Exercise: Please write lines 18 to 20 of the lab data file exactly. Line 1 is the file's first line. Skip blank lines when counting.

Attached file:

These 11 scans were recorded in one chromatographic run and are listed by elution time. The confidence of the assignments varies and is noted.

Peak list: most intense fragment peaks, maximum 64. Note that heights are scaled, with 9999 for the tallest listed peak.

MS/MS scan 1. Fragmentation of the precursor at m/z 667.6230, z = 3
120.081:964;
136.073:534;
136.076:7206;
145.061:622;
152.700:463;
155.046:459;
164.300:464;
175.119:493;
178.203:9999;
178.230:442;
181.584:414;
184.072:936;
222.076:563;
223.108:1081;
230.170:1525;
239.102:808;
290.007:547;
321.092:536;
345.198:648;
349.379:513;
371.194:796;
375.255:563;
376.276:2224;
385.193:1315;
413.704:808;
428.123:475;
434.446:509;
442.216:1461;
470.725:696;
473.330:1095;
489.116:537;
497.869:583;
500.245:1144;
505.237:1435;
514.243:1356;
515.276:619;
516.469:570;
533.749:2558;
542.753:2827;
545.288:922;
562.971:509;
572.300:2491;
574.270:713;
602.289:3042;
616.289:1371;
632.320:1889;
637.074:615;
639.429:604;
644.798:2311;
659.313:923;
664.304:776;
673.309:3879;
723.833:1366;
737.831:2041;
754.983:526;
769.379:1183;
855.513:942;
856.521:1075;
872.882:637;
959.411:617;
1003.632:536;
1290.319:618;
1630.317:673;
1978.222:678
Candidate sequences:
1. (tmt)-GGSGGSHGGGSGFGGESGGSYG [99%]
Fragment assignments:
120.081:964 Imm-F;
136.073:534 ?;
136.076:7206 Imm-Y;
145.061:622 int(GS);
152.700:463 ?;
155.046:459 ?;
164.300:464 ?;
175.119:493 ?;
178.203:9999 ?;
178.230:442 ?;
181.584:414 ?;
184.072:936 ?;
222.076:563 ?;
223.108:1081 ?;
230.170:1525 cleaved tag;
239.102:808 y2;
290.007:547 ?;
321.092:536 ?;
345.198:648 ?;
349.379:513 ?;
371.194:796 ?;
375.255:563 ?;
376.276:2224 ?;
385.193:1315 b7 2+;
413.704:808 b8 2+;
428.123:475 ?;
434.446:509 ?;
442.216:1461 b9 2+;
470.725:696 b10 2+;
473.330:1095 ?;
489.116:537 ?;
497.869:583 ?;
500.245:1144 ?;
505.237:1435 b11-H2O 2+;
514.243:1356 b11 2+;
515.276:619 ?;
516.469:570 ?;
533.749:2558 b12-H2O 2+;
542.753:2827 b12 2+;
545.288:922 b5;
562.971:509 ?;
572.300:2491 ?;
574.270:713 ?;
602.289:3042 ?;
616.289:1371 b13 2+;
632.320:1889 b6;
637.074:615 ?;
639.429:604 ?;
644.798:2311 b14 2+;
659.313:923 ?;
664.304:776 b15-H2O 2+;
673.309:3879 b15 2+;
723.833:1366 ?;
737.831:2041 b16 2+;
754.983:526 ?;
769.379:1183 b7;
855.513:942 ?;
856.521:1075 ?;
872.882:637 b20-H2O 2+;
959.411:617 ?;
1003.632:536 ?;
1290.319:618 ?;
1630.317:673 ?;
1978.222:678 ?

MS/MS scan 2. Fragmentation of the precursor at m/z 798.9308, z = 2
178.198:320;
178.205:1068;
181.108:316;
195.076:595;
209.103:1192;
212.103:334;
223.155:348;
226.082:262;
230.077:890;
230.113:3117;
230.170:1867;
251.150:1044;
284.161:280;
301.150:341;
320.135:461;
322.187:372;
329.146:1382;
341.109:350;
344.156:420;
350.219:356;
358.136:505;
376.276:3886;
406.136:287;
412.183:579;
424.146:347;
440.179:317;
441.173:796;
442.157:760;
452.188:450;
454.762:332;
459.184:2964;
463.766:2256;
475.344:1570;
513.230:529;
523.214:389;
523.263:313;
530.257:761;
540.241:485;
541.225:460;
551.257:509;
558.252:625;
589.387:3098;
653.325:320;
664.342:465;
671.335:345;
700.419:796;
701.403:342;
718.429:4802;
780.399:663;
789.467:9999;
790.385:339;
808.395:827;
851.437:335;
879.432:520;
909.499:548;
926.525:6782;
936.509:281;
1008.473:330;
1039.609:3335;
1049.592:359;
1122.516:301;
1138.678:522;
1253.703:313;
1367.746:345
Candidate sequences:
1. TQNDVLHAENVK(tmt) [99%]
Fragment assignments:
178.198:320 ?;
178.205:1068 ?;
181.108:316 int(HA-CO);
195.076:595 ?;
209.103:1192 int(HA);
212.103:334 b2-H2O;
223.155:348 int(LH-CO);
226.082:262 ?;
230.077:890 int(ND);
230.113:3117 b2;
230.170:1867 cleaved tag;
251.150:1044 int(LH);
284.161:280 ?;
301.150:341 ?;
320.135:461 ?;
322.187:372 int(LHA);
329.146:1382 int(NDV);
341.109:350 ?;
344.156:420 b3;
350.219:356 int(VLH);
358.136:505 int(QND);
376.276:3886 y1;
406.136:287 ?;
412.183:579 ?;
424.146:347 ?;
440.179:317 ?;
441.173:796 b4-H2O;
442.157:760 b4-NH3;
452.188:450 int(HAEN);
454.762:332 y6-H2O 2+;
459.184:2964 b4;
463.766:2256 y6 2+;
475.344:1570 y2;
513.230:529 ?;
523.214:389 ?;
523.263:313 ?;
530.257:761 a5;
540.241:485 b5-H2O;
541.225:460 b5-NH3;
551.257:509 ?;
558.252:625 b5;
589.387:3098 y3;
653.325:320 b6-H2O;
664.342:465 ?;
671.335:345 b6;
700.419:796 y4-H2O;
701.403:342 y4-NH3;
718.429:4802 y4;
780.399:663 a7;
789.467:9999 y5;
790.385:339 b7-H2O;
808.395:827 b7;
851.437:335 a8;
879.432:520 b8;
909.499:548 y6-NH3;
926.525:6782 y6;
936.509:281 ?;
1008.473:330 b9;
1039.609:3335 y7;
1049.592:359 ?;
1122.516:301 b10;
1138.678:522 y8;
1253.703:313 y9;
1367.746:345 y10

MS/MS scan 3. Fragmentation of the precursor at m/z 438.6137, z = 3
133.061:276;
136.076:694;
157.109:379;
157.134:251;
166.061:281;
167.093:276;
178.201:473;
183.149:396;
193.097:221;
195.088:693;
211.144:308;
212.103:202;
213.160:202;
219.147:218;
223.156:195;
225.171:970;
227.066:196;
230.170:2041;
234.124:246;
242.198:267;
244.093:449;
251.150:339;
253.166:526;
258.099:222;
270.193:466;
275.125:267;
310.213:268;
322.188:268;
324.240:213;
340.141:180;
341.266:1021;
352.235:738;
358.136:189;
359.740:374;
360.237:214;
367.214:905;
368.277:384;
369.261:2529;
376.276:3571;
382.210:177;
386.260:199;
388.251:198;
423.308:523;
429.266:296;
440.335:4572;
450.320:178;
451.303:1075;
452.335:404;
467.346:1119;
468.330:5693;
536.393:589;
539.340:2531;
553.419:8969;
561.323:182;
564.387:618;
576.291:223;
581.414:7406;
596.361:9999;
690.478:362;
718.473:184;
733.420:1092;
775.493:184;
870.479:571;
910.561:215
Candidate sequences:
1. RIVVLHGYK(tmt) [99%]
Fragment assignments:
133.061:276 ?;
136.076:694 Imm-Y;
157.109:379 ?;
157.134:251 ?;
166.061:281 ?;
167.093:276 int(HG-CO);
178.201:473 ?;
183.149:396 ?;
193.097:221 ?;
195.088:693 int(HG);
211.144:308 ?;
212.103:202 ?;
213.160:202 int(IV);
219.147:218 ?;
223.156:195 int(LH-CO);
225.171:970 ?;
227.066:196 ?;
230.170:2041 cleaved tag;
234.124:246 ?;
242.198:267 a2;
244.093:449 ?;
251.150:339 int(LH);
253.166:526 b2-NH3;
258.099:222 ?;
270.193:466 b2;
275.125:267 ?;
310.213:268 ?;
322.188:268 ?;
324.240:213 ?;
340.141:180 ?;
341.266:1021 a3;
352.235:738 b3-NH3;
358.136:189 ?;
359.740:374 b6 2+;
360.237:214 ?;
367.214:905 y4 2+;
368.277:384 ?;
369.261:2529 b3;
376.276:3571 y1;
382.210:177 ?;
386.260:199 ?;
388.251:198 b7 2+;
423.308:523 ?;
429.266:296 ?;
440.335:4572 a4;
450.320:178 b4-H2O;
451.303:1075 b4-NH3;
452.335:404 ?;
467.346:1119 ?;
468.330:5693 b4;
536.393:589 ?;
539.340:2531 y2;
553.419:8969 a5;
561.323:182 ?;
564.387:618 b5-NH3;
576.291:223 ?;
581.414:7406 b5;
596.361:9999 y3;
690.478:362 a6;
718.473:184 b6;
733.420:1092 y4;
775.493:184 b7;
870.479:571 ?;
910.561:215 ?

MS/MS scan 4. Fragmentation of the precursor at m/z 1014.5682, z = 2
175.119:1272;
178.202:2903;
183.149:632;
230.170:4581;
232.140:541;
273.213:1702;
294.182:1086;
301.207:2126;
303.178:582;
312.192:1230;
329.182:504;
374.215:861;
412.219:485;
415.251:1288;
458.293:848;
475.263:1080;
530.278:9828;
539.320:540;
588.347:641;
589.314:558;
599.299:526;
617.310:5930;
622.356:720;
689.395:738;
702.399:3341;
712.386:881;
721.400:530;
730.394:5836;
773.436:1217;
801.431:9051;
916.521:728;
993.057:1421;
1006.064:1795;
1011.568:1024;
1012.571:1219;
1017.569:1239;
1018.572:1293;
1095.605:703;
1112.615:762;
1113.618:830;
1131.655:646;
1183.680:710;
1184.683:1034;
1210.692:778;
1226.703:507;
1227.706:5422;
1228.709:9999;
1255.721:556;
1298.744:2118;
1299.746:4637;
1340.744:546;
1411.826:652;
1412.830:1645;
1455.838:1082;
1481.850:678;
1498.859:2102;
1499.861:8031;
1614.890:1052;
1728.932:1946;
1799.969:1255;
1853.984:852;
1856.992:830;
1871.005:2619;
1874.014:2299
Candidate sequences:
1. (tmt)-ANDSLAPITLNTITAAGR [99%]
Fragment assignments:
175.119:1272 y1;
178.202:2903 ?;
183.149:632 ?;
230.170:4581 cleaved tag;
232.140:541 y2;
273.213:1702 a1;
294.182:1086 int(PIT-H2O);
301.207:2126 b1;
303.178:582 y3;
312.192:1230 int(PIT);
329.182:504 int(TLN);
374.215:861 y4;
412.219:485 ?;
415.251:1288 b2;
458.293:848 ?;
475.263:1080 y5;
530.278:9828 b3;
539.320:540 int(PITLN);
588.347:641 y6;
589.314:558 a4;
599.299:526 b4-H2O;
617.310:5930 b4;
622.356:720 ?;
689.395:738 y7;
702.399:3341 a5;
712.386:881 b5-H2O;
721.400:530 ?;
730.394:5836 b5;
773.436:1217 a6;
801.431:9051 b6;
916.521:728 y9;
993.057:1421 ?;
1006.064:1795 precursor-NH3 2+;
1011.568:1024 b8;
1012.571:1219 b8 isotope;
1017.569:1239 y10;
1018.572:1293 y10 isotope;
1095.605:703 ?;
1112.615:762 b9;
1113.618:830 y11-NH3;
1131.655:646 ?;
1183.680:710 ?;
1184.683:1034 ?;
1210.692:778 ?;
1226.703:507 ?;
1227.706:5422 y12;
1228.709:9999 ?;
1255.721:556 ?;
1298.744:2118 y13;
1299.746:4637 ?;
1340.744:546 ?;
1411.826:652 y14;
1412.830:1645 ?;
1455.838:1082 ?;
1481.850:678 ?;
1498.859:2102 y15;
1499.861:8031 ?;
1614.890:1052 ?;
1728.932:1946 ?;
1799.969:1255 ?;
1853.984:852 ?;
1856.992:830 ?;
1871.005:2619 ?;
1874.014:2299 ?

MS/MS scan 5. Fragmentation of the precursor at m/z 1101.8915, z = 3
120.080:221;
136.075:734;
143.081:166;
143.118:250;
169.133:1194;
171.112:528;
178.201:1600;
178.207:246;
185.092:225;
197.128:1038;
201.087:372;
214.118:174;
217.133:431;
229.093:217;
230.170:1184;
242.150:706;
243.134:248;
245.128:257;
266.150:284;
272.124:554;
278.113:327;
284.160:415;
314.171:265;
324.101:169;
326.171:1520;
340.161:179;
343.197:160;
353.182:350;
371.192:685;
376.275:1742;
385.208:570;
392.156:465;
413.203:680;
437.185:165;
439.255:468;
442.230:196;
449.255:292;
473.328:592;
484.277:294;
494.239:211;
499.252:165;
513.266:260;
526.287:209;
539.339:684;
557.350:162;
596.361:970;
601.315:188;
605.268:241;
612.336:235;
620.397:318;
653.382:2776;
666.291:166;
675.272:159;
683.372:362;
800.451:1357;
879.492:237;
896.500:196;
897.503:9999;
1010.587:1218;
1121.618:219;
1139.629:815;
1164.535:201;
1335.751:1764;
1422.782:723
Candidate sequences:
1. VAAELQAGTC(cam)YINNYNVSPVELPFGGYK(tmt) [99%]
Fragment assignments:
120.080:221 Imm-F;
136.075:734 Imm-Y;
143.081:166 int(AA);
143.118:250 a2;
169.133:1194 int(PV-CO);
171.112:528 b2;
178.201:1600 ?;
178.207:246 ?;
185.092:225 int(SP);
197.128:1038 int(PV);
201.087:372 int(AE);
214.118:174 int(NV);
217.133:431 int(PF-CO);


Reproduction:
230.170:1525;
239.102:808;
290.007:547;